• Strengthening State Physical Education Requirements

      Center for Public Health Law Research (Temple University Beasley School of Law) (2012-04-24)
      Early childhood physical activity can prevent chronic disease says Scott Hays, PhD, University of Illinois at Urbana-Champaign. He advises that setting high standards to strengthen state physical education requirements can assure that people are more physically fit.
    • Eliminate Dishonesties in the FDA Food Label

      Center for Public Health Law Research (Temple University Beasley School of Law) (2012-04-24)
      Stricter requirements for labeling regulations could eliminate dishonesties in FDA food labeling, according to Adam Finkel, ScD, University of Pennsylvania. Finkel proposes four key ways the FDA could amend its labeling regulations. These amendments would allow more information disclosure that enables the public to make more informed decisions about the food they are consuming.
    • Using Legal Efforts to Increase Childhood Vaccination Rates

      Center for Public Health Law Research (Temple University Beasley School of Law) (2012-04-24)
      Half of all U.S. states have increasing childhood vaccination exemption rates, according to Tanya Karwaki, JD and Patricia Kuszler, MD, JD, from the University of Washington School of Law. Karwaki and Kuszler propose that enacting laws to make exemptions more difficult to obtain could improve public health outcomes.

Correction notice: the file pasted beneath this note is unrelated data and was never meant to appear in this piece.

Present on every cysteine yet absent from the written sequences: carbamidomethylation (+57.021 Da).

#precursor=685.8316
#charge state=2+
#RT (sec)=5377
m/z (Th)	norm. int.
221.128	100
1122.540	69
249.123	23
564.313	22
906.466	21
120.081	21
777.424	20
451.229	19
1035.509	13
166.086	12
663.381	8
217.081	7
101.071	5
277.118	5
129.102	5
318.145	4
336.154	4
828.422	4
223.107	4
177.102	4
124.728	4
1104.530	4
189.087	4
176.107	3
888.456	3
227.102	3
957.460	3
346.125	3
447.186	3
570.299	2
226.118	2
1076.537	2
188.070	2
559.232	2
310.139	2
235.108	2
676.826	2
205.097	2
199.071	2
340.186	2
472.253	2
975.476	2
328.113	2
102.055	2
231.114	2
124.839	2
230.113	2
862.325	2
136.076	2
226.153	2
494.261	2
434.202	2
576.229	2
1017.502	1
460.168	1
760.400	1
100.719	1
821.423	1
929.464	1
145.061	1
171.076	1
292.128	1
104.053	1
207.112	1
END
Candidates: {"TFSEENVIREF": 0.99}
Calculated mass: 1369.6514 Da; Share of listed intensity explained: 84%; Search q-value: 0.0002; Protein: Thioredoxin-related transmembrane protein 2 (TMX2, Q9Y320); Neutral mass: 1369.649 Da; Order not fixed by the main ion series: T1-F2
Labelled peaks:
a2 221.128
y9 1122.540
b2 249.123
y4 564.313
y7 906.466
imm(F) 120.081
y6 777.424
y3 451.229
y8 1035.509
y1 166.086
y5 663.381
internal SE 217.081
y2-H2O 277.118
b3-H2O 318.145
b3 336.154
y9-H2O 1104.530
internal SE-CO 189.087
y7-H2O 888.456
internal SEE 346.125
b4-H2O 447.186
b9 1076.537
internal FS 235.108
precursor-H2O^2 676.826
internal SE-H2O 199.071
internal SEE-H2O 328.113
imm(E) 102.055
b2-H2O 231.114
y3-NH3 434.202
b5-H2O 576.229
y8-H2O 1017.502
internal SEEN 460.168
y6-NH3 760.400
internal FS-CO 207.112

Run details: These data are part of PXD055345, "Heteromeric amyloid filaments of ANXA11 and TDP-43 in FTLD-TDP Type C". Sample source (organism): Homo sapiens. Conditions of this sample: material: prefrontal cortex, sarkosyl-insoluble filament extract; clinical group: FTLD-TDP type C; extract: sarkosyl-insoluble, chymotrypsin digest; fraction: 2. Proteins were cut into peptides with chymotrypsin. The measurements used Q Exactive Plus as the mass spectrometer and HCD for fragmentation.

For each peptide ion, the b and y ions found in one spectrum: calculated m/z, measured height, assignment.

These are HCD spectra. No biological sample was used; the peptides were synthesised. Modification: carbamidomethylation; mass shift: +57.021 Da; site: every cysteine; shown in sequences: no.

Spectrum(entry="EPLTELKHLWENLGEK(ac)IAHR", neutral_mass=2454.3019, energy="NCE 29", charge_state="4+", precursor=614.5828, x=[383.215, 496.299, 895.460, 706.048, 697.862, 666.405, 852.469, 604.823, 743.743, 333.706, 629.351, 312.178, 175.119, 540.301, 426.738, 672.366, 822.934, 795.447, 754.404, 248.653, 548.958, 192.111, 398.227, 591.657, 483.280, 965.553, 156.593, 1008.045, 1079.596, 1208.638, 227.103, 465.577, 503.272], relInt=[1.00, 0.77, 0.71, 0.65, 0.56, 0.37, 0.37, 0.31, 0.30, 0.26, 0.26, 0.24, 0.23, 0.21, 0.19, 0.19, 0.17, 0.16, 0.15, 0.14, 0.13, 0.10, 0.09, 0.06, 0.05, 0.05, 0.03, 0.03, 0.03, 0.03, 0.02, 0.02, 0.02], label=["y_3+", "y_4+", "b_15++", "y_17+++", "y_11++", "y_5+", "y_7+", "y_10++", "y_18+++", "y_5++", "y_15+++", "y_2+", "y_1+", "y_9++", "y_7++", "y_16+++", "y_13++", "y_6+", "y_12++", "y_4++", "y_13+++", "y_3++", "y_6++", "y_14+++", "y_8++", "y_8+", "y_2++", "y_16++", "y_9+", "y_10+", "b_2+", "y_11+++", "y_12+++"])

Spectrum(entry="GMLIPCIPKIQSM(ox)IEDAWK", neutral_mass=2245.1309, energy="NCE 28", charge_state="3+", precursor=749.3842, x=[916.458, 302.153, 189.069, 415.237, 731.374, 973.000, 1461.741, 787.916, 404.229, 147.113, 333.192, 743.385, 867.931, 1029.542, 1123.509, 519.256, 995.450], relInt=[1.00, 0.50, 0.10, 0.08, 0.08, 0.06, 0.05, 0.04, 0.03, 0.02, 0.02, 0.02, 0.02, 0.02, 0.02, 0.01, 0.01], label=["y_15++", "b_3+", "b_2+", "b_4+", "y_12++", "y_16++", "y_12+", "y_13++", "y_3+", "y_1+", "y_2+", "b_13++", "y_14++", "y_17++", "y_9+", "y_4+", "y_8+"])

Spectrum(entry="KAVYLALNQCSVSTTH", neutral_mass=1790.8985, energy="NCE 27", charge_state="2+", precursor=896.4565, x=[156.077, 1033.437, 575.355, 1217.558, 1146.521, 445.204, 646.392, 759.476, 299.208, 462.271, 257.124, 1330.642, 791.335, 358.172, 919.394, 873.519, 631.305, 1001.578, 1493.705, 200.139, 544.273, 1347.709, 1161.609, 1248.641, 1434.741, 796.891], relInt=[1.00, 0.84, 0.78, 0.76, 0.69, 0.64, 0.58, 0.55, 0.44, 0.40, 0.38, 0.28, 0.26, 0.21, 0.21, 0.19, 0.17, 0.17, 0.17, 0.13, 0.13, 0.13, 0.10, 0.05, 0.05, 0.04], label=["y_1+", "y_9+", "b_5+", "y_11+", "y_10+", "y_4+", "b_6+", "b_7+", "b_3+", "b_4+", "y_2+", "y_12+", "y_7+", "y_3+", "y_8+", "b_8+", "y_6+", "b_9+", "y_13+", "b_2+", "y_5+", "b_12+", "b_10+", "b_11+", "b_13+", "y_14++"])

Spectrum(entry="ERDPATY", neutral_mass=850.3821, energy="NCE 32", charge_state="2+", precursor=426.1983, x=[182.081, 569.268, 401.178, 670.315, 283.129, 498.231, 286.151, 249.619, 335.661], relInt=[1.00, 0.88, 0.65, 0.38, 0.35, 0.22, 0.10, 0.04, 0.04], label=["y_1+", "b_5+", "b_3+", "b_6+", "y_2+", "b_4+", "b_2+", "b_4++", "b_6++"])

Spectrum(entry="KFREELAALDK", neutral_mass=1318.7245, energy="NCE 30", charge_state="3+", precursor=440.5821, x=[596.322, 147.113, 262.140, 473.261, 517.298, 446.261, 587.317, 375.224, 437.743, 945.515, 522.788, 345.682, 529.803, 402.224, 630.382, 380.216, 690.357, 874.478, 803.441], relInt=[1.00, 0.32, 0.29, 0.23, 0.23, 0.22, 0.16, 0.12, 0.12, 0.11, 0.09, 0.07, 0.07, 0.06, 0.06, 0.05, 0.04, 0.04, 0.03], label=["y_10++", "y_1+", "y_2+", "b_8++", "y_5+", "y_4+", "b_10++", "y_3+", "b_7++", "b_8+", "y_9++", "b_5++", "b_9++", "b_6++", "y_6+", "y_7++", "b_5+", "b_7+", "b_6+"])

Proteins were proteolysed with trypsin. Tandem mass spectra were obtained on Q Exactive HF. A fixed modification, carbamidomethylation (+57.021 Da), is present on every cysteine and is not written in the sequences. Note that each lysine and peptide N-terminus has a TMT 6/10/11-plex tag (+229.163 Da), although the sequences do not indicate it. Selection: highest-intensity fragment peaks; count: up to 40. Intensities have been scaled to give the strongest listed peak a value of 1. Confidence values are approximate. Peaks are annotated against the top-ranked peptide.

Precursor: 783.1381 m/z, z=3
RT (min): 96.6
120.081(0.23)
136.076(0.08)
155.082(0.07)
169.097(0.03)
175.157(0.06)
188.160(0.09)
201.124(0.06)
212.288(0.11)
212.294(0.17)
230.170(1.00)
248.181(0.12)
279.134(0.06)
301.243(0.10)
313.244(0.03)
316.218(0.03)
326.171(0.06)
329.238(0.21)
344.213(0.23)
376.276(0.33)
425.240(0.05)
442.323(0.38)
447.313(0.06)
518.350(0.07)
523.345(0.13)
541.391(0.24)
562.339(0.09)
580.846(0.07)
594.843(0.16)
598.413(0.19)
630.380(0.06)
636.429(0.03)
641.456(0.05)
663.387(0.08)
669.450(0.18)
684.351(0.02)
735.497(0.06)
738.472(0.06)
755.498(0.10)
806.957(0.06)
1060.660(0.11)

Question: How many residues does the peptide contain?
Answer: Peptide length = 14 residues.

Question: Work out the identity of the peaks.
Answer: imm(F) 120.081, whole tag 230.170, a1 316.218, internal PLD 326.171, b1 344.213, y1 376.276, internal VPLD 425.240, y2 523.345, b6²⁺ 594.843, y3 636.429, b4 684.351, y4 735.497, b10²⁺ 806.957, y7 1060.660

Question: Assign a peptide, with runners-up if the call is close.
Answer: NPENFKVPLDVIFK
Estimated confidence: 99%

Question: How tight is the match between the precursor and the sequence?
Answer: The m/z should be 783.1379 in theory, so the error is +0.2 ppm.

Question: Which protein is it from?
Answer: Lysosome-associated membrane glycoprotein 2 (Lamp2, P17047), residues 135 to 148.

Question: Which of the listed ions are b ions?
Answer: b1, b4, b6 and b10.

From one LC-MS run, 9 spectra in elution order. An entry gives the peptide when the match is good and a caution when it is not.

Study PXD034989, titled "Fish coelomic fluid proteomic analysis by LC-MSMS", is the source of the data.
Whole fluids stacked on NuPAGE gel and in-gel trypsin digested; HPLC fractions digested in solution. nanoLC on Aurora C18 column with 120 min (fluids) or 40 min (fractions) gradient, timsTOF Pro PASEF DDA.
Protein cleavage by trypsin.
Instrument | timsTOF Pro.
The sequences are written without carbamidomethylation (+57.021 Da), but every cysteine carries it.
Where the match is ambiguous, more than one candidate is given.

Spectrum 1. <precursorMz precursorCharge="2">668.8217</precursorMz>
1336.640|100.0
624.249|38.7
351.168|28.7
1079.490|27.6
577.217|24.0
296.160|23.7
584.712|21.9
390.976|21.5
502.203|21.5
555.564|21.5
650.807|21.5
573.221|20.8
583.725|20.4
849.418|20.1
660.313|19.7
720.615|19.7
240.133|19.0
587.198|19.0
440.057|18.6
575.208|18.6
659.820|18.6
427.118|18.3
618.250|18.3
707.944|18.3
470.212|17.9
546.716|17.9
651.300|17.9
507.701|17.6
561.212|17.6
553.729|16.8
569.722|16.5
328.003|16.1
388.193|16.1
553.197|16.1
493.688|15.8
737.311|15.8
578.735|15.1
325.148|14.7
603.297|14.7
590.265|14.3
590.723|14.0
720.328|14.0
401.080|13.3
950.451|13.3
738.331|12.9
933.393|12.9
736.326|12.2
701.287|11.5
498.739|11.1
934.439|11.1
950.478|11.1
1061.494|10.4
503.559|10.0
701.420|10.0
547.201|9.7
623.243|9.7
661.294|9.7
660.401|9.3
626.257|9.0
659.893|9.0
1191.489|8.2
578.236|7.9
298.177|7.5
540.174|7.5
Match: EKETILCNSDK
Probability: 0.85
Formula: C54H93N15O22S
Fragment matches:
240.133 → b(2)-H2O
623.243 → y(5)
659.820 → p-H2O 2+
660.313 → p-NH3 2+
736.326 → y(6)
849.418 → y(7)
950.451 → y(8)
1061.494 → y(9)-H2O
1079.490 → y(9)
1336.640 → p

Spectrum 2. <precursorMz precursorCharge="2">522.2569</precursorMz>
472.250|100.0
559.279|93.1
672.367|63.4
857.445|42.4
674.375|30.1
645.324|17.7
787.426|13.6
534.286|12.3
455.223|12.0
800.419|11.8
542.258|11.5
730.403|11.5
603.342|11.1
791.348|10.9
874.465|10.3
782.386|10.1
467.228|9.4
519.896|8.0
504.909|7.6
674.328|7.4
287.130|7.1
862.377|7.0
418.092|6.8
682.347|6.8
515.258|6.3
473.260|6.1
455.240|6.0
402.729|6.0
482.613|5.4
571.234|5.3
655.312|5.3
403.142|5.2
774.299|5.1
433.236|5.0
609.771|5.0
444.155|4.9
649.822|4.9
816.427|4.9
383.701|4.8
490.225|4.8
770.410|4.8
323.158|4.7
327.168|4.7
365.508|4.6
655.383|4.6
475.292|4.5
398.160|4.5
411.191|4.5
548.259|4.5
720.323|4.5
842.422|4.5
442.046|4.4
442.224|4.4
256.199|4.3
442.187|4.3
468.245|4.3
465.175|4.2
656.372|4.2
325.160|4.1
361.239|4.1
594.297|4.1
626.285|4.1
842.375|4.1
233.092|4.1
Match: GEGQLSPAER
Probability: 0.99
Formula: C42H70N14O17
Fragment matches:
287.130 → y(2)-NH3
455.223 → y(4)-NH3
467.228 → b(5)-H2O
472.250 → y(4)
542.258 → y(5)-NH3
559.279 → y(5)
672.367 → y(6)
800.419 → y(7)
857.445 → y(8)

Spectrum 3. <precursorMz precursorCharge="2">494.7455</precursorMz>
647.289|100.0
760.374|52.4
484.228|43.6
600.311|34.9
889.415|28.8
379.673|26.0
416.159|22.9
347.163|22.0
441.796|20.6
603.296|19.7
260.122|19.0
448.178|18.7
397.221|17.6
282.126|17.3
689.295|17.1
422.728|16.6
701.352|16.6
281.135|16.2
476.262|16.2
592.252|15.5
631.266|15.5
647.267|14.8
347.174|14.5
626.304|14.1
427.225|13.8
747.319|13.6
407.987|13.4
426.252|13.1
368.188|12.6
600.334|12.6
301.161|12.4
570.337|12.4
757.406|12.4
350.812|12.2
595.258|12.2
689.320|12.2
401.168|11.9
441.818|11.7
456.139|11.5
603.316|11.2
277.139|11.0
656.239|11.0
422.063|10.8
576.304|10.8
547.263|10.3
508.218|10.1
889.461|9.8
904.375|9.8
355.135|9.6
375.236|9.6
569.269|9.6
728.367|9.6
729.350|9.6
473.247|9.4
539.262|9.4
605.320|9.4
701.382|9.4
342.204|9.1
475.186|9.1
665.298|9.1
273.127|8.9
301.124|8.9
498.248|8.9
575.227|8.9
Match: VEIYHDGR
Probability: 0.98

• Reducing Crime by Encouraging Residential Zoning in Commercial Areas

      Center for Public Health Law Research (Temple University Beasley School of Law) (2012-04-24)
      In this Critical Opportunities presentation, James Anderson, JD, from RAND Corporation, explains how city blocks that have some land parcels zoned for residential use experience substantially less crime than blocks that are zoned only for commercial or industrial uses. He suggests encouraging residential zoning in commercial areas as a way to reduce crime.
    • Exploring the relationship between foot and car patrol in violent crime areas

      Center for Public Health Law Research (Temple University Beasley School of Law) (2013-03-01)